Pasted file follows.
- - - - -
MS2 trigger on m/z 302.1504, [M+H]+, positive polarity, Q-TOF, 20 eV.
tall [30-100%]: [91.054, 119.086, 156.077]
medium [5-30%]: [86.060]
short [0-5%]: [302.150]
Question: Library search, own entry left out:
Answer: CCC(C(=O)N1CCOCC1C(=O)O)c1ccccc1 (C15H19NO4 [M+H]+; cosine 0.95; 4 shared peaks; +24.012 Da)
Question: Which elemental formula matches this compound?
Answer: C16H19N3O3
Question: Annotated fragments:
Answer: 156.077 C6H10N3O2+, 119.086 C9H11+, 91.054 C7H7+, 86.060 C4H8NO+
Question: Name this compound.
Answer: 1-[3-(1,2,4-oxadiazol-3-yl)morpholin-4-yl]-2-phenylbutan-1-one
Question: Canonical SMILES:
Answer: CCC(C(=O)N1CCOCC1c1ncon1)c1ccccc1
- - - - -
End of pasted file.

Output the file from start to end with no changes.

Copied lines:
MS2 trigger on m/z 302.1504, [M+H]+, positive polarity, Q-TOF, 20 eV.
tall [30-100%]: [91.054, 119.086, 156.077]
medium [5-30%]: [86.060]
short [0-5%]: [302.150]
Question: Library search, own entry left out:
Answer: CCC(C(=O)N1CCOCC1C(=O)O)c1ccccc1 (C15H19NO4 [M+H]+; cosine 0.95; 4 shared peaks; +24.012 Da)
Question: Which elemental formula matches this compound?
Answer: C16H19N3O3
Question: Annotated fragments:
Answer: 156.077 C6H10N3O2+, 119.086 C9H11+, 91.054 C7H7+, 86.060 C4H8NO+
Question: Name this compound.
Answer: 1-[3-(1,2,4-oxadiazol-3-yl)morpholin-4-yl]-2-phenylbutan-1-one
Question: Canonical SMILES:
Answer: CCC(C(=O)N1CCOCC1c1ncon1)c1ccccc1